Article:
Yay, it's spring break for my wife, which means she can help watch the kiddo and I can get more done, like rectifying a mailing gap that has many out there missing books. I'll be schlepping more than a few pounds of them to the post office tomorrow, provided they haven't closed any more since last week. I don't know how it is across the country, but we've had quite a bit of consolidation going on, with the nearest location to me cutting its hours and the next-closest moving into what used to be a kind of depot that only the mail trucks used. I know the post office gets harped on a lot for being slow, but most of the time I'm stuck in line it's because someone has come unprepared, didn't fill out the forms, took several minutes insisting the US Post Office and FedEx/UPS were the same outfit, or (in one really egregious case) wanted to make sure the stamps they got matched the color scheme for their wedding invitations (I'm not kidding). So tomorrow will no doubt be filled with adventure that may give me a little time to stand around and solve crossword puzzles on my phone.

For those who don't know what crosswords are, it's like "Words with Friends" except you have to guess the right words and there are a lot fewer friends. While I go off and play with stamps, here's some other things that are at least as fun, if not more:

- I'm glad to see that Canada is going to take the hit for this one, though I was sure it was from an American establishment when I first read it.
- No, your eyes aren't deceiving you, it's the trailer for Stone Quarry Simulator, a game that I might buy once there's a mod where you have to help film a low-budget sci-fi series in the quarry.
- Rock Paper Shotgun has a list of recommended mods for Skyrim that might make your time in Tamriel a little easier.
- This may be far too cute for some, but Duck Life 4 is a game where you train up a duck to be a champion duck racer (and there are hats!).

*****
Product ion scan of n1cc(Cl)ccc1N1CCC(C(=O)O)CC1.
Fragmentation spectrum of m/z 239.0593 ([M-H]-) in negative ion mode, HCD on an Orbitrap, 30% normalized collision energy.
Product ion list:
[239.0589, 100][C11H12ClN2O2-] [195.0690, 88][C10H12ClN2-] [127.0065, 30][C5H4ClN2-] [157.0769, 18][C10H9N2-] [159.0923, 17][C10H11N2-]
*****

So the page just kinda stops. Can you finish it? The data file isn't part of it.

- Geeky fingernail decorations have become a thing lately, though while this one is cool and all, I'd hate to suddenly have to pick up change or rub an itchy eyelid with 'em.
- From the "here's why you'll need a new computer" files, Crytek has put out a video of its next graphics engine doin' its thing. I find that if I play video games in the winter, it cuts down on my heating bills for some reason.
- I don't remember much about being 14 years old, but I'm pretty sure I wasn't buying a house.
- From the new site, here's something so fun I had to post it twice: The Willy Wonka "You Lose" remix. I can see this being used to illustrate points at meetings, actually.
- People Who Became Memes are, well... people who... uh...
- I love these kinds of puzzle games: Slicee has you slicing up various shapes (in as few cuts as possible) in a bid to make the parts side/fall off of the screen.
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We will recycle images until the server morale improves.

Either the servers here are having a personal moment, or someone flipped the "disable Aaron's password" switch at Gamespy because I can't upload anything to this version of the site at the moment. I've altered the links to the comics above to go to the new website, so if you were looking for Thursday's FFN and were disappointed, it's right over here. If after reading it you're still disappointed, just consider it a lesson on the general unfairness of life (grin). I'm taking this as a sign to finish up a lot of the transition before anything else goes off-line unexpectedly, so if this site goes kaput, just freshen up the URL and you'll go to where the action is.